How to Get In Your Cardio When Injured

One of the biggest fears runners have, besides those unbearably painful shin splints we talked about here, is having an injury costing you to quit or take a break from running. An injury so bad you are now required by the doctor to stop running and doing other forms of high-impact exercise.

To many runners this is can be torture. Fear of losing your hard earned progress thus far, fear of gaining weight, fear of losing strength and speed, or fear of going crazy not being allowed to relieve your stress through running.

The worst thing you can do is give up, to not workout at all; this will not only be bad for your health, but can destroy that motivation you once had. Losing your motivation will keep you from working out even when you injury heals.

It’s also so important not to give up because cardio is so crucial to any fitness plan, as stated in this article here, it not only burns calories and builds the cardiovascular system, but cardio can also help to burn fat and build muscle. So it is important to be able to still get in your cardio even in the unfortunate case you are injured.

Before you do any exercise after an injury, you should be sure to get the approval and recommendations from your treating physician or therapist. Follow their recommendations for when you can resume exercise, how much and what type of exercise is best.

Here are a few recommendations on How to Get In Your Cardio When Injured:


Swimming is a great low-impact workout that is easy on the joints and body. Another great option when it comes to the water is deep-water running, it is a great way to get in your cardio if running is your main form of cardiovascular exercise. According to this article from, “studies show that runners who run in deep water maintain their cardiovascular fitness.”

Deep-water running is performed by mimicking a running motion under water while using a flotation device to remain in an upright position. Although your heart rate will be decreased about 10% for the same level of exertion that you are used to, it is easy on the body and still helps to get in some sort of cardio.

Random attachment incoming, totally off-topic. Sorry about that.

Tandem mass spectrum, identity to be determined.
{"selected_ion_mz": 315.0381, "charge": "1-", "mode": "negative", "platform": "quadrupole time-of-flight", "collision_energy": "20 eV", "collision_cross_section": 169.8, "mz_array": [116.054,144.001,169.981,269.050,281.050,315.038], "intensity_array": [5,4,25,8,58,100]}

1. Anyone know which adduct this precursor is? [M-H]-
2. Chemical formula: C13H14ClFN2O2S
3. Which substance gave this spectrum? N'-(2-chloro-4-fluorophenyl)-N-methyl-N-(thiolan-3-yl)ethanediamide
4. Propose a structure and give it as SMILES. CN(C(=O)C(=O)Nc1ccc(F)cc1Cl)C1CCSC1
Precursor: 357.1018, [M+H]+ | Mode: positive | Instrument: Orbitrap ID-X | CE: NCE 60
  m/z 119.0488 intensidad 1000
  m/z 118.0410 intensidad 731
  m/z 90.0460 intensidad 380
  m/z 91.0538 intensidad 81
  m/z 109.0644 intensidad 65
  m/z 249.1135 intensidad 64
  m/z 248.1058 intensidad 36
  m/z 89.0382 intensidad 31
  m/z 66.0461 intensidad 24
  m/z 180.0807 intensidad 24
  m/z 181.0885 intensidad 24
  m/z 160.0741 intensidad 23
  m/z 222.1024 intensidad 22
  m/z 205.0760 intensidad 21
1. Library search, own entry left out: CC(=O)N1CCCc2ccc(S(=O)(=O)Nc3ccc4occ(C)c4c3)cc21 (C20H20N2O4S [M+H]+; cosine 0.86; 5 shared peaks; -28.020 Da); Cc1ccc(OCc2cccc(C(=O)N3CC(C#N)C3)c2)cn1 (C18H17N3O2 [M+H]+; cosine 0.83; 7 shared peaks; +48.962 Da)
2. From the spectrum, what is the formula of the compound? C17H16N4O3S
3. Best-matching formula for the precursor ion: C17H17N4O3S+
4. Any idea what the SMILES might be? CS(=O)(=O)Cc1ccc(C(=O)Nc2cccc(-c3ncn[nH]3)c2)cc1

Rowing Machine/Ergometers:

In this article recommends trying arm ergometers, which are also called ergometers, “which are bicycles that have arm pedals instead of leg pedals for movement.” Now these would only work if your injury was on the lower half, as most runners’ injuries are. Ergometers help you to still get in a cardiovascular workout, as engaging your upper body muscles and core is going to increase your heart rate, and also helps you to get in a good calorie burn. These are great machines for an upper body workout even if you are not injured.



Depending on how severe your injury may be, walking can be a great substitute for your daily runs. According to this article from, how you walk may further your injury or actually be the cause of your injury. They suggest “practicing using your leg muscles to hold your legs in correct position, without too much weight rolling in or out, with your feet pointing forward. Distribute your body weight over the sole of your foot without flattening your arches.”


Elliptical Machines:

If you are suffering from a knee injury, elliptical machines can be a great option for cardio. The foot pedals require no impact on your knees since you are not lifting and lowering your legs as you do with running. The forward motion of the elliptical still allows you to mimic the walking and running motions, without all the pressure on your joints.


Avoid any exercises that have to do with any quick, sudden movements or jumps and pivots. As well as avoid any exercises that cause further pain to your injury, it is better to sit out for a bit and heal rather than further damaging your injury.

Always be sure to ask your physician after they evaluate your particular injury before you start any exercise regimen. They will be able to give you some ideas as to what exercises are best, and which to avoid for your particular injury.



Written By: Jentry